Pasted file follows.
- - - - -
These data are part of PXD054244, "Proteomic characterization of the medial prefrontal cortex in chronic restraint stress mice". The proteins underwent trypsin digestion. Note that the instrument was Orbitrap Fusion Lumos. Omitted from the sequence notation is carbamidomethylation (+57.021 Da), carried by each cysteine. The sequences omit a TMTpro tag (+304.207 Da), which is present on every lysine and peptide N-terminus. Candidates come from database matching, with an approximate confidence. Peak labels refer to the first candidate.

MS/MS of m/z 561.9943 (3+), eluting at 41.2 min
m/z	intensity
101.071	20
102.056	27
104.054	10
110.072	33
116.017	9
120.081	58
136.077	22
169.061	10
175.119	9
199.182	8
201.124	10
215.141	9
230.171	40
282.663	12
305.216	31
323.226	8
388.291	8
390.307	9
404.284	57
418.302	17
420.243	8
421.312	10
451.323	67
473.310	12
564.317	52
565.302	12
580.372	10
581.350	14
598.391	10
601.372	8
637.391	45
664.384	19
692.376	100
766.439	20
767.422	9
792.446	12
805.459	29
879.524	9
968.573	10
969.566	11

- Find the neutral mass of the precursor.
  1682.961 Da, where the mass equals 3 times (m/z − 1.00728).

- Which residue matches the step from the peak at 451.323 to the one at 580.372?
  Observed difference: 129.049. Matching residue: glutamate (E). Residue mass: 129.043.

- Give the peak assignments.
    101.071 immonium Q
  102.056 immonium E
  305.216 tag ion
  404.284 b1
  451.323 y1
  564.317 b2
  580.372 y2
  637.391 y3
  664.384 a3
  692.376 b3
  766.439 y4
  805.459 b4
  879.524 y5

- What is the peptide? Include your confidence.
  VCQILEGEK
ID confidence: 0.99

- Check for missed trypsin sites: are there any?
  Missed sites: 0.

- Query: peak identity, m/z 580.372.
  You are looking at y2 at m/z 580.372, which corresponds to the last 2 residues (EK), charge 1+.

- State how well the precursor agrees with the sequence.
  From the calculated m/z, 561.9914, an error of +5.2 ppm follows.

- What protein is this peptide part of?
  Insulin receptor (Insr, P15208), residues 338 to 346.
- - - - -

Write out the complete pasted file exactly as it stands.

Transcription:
These data are part of PXD054244, "Proteomic characterization of the medial prefrontal cortex in chronic restraint stress mice". The proteins underwent trypsin digestion. Note that the instrument was Orbitrap Fusion Lumos. Omitted from the sequence notation is carbamidomethylation (+57.021 Da), carried by each cysteine. The sequences omit a TMTpro tag (+304.207 Da), which is present on every lysine and peptide N-terminus. Candidates come from database matching, with an approximate confidence. Peak labels refer to the first candidate.

MS/MS of m/z 561.9943 (3+), eluting at 41.2 min
m/z	intensity
101.071	20
102.056	27
104.054	10
110.072	33
116.017	9
120.081	58
136.077	22
169.061	10
175.119	9
199.182	8
201.124	10
215.141	9
230.171	40
282.663	12
305.216	31
323.226	8
388.291	8
390.307	9
404.284	57
418.302	17
420.243	8
421.312	10
451.323	67
473.310	12
564.317	52
565.302	12
580.372	10
581.350	14
598.391	10
601.372	8
637.391	45
664.384	19
692.376	100
766.439	20
767.422	9
792.446	12
805.459	29
879.524	9
968.573	10
969.566	11

- Find the neutral mass of the precursor.
  1682.961 Da, where the mass equals 3 times (m/z − 1.00728).

- Which residue matches the step from the peak at 451.323 to the one at 580.372?
  Observed difference: 129.049. Matching residue: glutamate (E). Residue mass: 129.043.

- Give the peak assignments.
    101.071 immonium Q
  102.056 immonium E
  305.216 tag ion
  404.284 b1
  451.323 y1
  564.317 b2
  580.372 y2
  637.391 y3
  664.384 a3
  692.376 b3
  766.439 y4
  805.459 b4
  879.524 y5

- What is the peptide? Include your confidence.
  VCQILEGEK
ID confidence: 0.99

- Check for missed trypsin sites: are there any?
  Missed sites: 0.

- Query: peak identity, m/z 580.372.
  You are looking at y2 at m/z 580.372, which corresponds to the last 2 residues (EK), charge 1+.

- State how well the precursor agrees with the sequence.
  From the calculated m/z, 561.9914, an error of +5.2 ppm follows.

- What protein is this peptide part of?
  Insulin receptor (Insr, P15208), residues 338 to 346.